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SpaceWeather.com -- News and information about meteor showers, solar flares, auroras, and near-Earth asteroids
SPACE WEATHER
Current conditions
Solar wind
speed: 363.8 km/sec
density: 9.6 protons/cm3
explanation | more data
Updated: Today at 2347 UT
X-ray Solar Flares
6-hr max: A0
2340 UT Jun20
24-hr: A0
2340 UT Jun20
explanation | more data
Updated: Today at: 2340 UT
Daily Sun: 20 June 09
The sun is blank--no sunspots. Credit: SOHO/MDI
Sunspot number: 0
What is the sunspot number?
Updated 19 Jun 2009

Spotless Days
Current Stretch: 2 days
2009 total: 133 days (78%)
Since 2004: 644 days
Typical Solar Min: 485 days
explanation | more info
Updated 19 Jun 2009

Far side of the Sun:
This holographic image reveals no sunspots on the far side of the sun. Image credit: SOHO/MDI
Planetary K-index
Now: Kp= 2 quiet
24-hr max: Kp= 2
quiet
explanation | more data
Current Auroral Oval:
Switch to: Europe, USA, New Zealand, Antarctica
Credit: NOAA/POES
Interplanetary Mag. Field
Btotal: 5.2 nT
Bz: 1.6 nT south
explanation | more data
Updated: Today at 2347 UT
Coronal Holes:
A solar wind stream flowing from this far-northern coronal hole will probably miss Earth or at most deliver a glancing blow on or about June 25th. Credit: SOHO Extreme UV Telescope
SPACE WEATHER
NOAA Forecasts
Updated at: 2009 Jun 20 2201 UTC
FLARE
0-24 hr
24-48 hr
CLASS M
01 %
01 %
CLASS X
01 %
01 %
Geomagnetic Storms:
Probabilities for significant disturbances in Earth's magnetic field are given for three activity levels: active, minor storm, severe storm
Updated at: 2009 Jun 20 2201 UTC
Mid-latitudes
0-24 hr
24-48 hr
ACTIVE
05 %
05 %
MINOR
01 %
01 %
SEVERE
01 %
01 %
High latitudes
0-24 hr
24-48 hr
ACTIVE
05 %
05 %
MINOR
01 %
01 %
SEVERE
01 %
01 %
What's up in Space
June 20, 2009

AURORA ALERT: Did you sleep through the Northern Lights? Next time get a wake-up call: Spaceweather PHONE.

 

JUNE SOLSTICE: Summer begins in the northern hemisphere on Sunday, June 21st, at 5:45 am UT (1:45 am EDT) when the sun reaches its maximum declination above the celestial equator. At the same moment, winter begins in the southern hemisphere. Happy Solstice!

LAST SHOTS FROM KAGUYA: On June 10th at 1825 UT, Japan's massive Kaguya spacecraft crashed into the Moon. The Japanese space agency, JAXA, has just released a movie of Kaguya's last moments. Click on the image to set the scene in motion:

The onrushing landscape is what Kaguya's cameras saw as the spacecraft glided into the lunar surface at a shallow angle. When the 2,900 kg spacecraft hit the surface at 6,000 km/hr, astronomers in Australia observed a fireball at the impact site. The explosion punctuated a remarkably successful mission of lunar discovery.

Why bother hitting the Moon? For one thing, it's a good way to end a mission. Lunar satellites can't orbit forever because the Moon's gravitational field is weird and lumpy. Crashing is better than flying off into space, where the spacecraft could pose a hazard to other missions. Crashing also produces a fireball, which allows astronomers to estimate the "luminous efficiency" of objects hitting the Moon. Luminous efficiency is a key parameter required to interpret genuine lunar meteorite impacts. Also, hitting the Moon might uncover something interesting--like evidence of water. NASA's LCROSS spacecraft will attempt that trick later this year.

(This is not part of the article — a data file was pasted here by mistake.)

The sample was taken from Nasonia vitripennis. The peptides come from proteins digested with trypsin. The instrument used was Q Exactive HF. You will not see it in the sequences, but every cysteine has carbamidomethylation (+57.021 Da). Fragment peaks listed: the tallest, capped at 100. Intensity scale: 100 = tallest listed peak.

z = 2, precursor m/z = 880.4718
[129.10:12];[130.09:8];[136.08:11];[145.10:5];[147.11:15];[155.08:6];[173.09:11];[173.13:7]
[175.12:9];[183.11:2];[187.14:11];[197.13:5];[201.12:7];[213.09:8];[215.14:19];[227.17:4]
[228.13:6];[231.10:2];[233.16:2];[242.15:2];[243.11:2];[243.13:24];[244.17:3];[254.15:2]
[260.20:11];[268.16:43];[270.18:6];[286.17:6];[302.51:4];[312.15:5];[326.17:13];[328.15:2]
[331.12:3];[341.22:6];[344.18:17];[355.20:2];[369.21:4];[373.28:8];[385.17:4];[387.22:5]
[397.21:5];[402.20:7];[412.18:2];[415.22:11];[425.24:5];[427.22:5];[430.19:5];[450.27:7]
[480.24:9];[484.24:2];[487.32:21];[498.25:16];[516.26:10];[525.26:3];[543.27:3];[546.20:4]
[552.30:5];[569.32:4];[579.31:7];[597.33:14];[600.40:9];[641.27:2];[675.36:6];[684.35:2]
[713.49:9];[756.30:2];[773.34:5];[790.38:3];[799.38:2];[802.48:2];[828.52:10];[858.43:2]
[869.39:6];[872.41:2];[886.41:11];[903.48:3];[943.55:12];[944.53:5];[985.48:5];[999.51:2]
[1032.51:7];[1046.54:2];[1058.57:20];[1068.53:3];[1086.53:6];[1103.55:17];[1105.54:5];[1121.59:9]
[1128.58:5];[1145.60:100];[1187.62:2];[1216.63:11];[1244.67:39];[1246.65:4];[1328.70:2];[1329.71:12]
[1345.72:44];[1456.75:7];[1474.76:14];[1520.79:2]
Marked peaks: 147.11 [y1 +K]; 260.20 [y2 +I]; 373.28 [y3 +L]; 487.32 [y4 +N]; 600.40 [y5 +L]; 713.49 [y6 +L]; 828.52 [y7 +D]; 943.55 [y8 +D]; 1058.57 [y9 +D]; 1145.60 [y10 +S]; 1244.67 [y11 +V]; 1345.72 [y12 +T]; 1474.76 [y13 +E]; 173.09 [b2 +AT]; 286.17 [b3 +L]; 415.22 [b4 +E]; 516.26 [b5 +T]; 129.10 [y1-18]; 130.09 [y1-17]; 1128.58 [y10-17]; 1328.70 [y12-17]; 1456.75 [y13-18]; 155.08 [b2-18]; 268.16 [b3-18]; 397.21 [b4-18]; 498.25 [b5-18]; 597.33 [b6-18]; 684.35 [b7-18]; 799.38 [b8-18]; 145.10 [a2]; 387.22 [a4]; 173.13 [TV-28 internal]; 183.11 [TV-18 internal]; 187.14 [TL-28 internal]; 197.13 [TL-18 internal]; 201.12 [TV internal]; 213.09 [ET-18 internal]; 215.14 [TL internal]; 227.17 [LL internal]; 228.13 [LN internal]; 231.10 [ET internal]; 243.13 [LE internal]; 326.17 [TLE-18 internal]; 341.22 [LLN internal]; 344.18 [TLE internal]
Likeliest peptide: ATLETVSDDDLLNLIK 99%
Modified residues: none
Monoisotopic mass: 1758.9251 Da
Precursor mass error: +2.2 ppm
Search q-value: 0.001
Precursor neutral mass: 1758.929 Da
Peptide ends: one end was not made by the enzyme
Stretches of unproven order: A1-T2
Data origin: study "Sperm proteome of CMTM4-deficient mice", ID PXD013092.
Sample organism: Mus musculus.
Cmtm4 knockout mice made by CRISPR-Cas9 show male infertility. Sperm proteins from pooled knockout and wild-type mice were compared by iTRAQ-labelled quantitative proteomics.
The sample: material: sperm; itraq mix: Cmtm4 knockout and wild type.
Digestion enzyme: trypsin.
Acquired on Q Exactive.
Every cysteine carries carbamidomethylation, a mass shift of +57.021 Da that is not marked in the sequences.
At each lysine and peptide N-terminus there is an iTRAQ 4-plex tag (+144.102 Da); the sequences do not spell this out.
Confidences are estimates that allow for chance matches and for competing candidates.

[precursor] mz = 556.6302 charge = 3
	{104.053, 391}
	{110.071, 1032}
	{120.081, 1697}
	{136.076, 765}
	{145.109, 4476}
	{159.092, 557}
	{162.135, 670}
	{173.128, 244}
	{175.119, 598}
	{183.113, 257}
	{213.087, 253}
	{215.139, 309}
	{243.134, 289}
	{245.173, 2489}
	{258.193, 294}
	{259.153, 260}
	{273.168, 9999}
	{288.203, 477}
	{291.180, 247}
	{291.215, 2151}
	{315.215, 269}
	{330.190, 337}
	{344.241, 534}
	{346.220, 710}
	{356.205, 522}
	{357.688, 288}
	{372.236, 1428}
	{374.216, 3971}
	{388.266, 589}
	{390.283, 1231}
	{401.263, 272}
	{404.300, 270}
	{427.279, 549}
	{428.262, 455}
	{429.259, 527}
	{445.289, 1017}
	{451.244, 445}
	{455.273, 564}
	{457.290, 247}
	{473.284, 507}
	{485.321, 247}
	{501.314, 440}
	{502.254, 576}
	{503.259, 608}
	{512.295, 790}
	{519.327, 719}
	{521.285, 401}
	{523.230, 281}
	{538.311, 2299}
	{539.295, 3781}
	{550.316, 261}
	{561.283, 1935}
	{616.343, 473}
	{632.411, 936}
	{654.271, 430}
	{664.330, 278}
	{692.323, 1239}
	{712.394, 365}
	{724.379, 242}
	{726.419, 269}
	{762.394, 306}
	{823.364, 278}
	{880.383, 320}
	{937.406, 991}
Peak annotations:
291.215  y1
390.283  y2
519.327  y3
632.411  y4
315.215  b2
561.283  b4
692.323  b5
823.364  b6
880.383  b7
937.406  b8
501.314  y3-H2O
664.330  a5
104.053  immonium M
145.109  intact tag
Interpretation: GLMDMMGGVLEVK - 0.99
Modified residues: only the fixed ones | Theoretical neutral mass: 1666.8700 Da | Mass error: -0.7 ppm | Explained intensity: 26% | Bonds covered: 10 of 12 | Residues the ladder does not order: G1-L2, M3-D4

GREAT GANYMEDE: On June 16th, Paul Haese of Blackwood, South Australia, looked at Jupiter through his 14-inch Celestron telescope and witnessed a "dark and foreboding spot. It was Ganymede," he says, "transiting the cloudtops of Jupiter."

If Ganymede looks big in Haese's photo, that's because it is. Ganymede is the largest moon in the whole solar system--slightly wider than the planet Mercury and more than three-quarters the size of Mars. If it orbited the sun instead of Jupiter, Ganymede would surely be considered a planet.

Ganymede is easy to see through backyard telescopes. Look for it right beside (or sometimes directly in front of) Jupiter in the southern sky just before dawn: sky map.


2009 Noctilucent Photo Gallery
[previous years: 2008, 2007, 2006, 2005, 2004, 2003]


Explore the Sunspot Cycle

       
Near-Earth Asteroids
Potentially Hazardous Asteroids (PHAs) are space rocks larger than approximately 100m that can come closer to Earth than 0.05 AU. None of the known PHAs is on a collision course with our planet, although astronomers are finding new ones all the time.
On June 20, 2009 there were 1064 potentially hazardous asteroids.
June 2009 Earth-asteroid encounters:
Asteroid
Date(UT)
Miss Distance
Mag.
Size
2009 KR21
June 1
0.7 LD
16
21 m
2009 KL8
June 1
5.1 LD
18
63 m
2003 QO104
June 9
36.8 LD
14
2.9 km
1994 CC
June 10
6.6 LD
13
1.2 km
2001 FE90
June 28
7.0 LD
13
435 m
2002 KL6
June 28
57.5 LD
16
1.4 km
2006 MV1
June 30
9.6 LD
23
20 m
Notes: LD means "Lunar Distance." 1 LD = 384,401 km, the distance between Earth and the Moon. 1 LD also equals 0.00256 AU. MAG is the visual magnitude of the asteroid on the date of closest approach.
Essential Links
NOAA Space Weather Prediction Center
  The official U.S. government space weather bureau
Atmospheric Optics
  The first place to look for information about sundogs, pillars, rainbows and related phenomena.
Solar and Heliospheric Observatory
  Realtime and archival images of the Sun from SOHO.
STEREO
  3D views of the sun from NASA's Solar and Terrestrial Relations Observatory
Daily Sunspot Summaries
  from the NOAA Space Environment Center
Current Solar Images
  from the National Solar Data Analysis Center
Science Central
   
  more links...
   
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